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I would like to take advantage of Adobe's Runtime Shared Library system for swc's, but I'm not sure how it ACTUALLY works, like the programming behind it. I understand that it allows you to load SWCs at runtime, but how does it do that?

I'm asking because I would like to try to mimic something like the Signed RSL "swz" system Adobe uses to cache the Flex Framework into the Flash Player, so if you ever visit a site that downloads the Flex framework for some flash website, then the next time, and forevermore, you don't have to download it again.

I can't do this because I'm using my own version of the Flex SDK from the Sandbox, and I have like 5 other swc's I'm using (Mate, RestfulX, etc.). I would like to be able to cache these things permanently, and only have them re-download them if they change.

How do I do that, or what should I read, other than the Adobe RSL docs and such? Can I use javascript or ruby to do this?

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2 Answers 2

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A SWC is only used by the Flex compiler. It's really just a ZIP file that contains a SWF file with the compiled classes in the library and a XML descriptor file of what is in the SWF file. So SWC files can't be used directly as RSLs since an RSL is just a SWF file that gets loaded before a Flex application starts up.

The Flex preloader will load any RSLs that are referenced when the Flex app is compiled. In some cases these RSLs will be cached by the browser since they are just SWFs. Most browsers do not cache SWFs loaded over https.

Flash Player has a special SWF cache that is not URL specific (like the browser cache). In order to get stuff into that cache it must be signed by Adobe. Today the only SWFs that are being signed are the Flex framework and data visualization RSLs. For privacy reasons Adobe doesn't foresee changing this policy (research cache sniffing if you want to understand why).

You can easily create your own RSLs that may be cached by the browser. You can do this either in Flex Builder by specifying a library to be an RSL or by using the compiler directly. You can use compc to create a SWC and then extract the SWF file out of the SWC for use as an RSL. But be careful since many SWCs unfortunately include their dependencies in the SWC (usually the Flex framework). So you might have to do some optimization of the SWC before you use it's SWF as an RSL. There is also an optimizer tool in the Flex SDK that you can use to automate this process.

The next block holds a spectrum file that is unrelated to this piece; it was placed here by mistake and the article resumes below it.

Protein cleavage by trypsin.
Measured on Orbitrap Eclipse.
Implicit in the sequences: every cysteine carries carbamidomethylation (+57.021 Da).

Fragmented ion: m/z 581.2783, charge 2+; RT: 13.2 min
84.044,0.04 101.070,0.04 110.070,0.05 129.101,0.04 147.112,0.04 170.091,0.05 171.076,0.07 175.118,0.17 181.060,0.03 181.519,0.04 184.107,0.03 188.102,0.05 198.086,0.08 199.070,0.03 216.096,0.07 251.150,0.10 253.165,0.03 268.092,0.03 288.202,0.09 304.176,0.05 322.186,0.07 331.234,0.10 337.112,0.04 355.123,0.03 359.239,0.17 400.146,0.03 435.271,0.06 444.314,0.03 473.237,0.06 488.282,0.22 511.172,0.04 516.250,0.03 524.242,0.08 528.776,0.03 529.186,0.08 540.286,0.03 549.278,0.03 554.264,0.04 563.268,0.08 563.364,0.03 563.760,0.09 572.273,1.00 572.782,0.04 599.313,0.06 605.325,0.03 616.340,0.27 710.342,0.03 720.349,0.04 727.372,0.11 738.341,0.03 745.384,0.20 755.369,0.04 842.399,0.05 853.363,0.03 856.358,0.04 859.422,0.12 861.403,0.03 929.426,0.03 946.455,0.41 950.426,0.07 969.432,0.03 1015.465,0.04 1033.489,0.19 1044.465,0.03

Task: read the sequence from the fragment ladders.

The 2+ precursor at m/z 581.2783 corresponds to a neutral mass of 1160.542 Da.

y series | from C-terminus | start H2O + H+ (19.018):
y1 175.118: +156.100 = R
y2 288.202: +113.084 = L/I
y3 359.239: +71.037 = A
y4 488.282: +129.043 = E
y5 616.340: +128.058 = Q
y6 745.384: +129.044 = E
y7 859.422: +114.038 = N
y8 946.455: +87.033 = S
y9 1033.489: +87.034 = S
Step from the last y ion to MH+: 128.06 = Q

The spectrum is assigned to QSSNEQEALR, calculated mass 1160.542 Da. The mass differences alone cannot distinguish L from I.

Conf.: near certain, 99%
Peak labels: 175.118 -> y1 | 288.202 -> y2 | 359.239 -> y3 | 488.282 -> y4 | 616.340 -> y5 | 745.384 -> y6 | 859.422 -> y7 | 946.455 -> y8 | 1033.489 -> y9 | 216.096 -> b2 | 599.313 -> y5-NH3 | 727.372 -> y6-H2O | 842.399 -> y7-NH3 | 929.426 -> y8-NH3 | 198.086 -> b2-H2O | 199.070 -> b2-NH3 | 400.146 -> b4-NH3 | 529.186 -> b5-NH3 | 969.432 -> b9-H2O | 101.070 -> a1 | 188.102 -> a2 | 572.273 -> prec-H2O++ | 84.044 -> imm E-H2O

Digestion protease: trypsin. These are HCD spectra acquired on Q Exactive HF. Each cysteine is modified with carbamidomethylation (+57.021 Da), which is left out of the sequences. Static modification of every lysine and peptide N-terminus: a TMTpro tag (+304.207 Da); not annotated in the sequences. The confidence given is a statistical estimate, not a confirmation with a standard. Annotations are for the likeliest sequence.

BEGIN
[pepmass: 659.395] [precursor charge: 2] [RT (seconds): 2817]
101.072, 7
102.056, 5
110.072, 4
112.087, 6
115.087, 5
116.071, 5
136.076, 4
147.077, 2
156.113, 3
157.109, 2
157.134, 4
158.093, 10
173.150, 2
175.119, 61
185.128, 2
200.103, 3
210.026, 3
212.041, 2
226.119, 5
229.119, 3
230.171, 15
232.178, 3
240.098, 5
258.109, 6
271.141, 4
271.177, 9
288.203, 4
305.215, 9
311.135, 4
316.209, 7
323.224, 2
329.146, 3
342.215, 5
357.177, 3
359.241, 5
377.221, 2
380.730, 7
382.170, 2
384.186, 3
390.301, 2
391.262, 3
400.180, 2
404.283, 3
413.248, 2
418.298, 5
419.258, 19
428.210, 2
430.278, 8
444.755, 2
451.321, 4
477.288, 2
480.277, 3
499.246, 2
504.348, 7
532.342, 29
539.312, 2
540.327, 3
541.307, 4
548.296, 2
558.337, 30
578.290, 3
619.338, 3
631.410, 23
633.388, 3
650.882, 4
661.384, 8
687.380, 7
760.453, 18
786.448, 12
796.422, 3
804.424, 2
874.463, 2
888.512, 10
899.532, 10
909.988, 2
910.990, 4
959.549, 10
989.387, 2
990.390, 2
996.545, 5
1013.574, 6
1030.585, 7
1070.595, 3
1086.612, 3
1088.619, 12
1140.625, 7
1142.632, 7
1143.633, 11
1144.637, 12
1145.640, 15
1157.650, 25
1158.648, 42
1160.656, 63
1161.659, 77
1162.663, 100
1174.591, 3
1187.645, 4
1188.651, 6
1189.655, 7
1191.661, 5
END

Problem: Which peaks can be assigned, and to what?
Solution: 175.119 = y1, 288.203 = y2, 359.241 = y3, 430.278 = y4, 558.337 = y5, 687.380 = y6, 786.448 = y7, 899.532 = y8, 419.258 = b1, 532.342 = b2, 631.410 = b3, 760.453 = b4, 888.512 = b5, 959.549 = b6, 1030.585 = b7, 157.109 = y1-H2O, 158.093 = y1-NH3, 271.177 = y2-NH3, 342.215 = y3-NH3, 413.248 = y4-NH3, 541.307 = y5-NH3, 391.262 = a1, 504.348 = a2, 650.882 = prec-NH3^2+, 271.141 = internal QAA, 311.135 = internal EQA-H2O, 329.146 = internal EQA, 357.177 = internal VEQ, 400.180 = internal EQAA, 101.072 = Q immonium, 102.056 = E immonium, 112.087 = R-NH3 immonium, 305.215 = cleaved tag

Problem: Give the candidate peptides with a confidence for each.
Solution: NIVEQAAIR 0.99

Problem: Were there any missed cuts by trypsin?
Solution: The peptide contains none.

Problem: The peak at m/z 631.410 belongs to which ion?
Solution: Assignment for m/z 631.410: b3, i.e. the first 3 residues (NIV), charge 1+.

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I'm still uncertain, could I then just create an RSL for the Flex SDK? –  Lance Pollard Nov 16 '09 at 0:23
    
without having it signed? –  Lance Pollard Nov 16 '09 at 0:24
    
You can create a RSL for any classes that you want. That RSL can't use the FP cache but may get cached in the browser. –  James Ward Nov 18 '09 at 17:32

The sad answer is that it's not possible. SWZ files are only to be used by adobe for their Flex framework. However, if you link your swc's as RLS, there might be something like the browser's own caching mechanism kicking in.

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my question then is, how do I control that browser's caching mechanism from javascript? –  Lance Pollard Nov 15 '09 at 5:47
    
I don't think you can bypass the browser's setting for that. –  sharvey Nov 15 '09 at 16:21
    
Browser caching happens inherently so there is no way to control it. All that you can do is request a URL and if the browser wants to cache the contents of that URL then it will. –  James Ward Nov 18 '09 at 17:33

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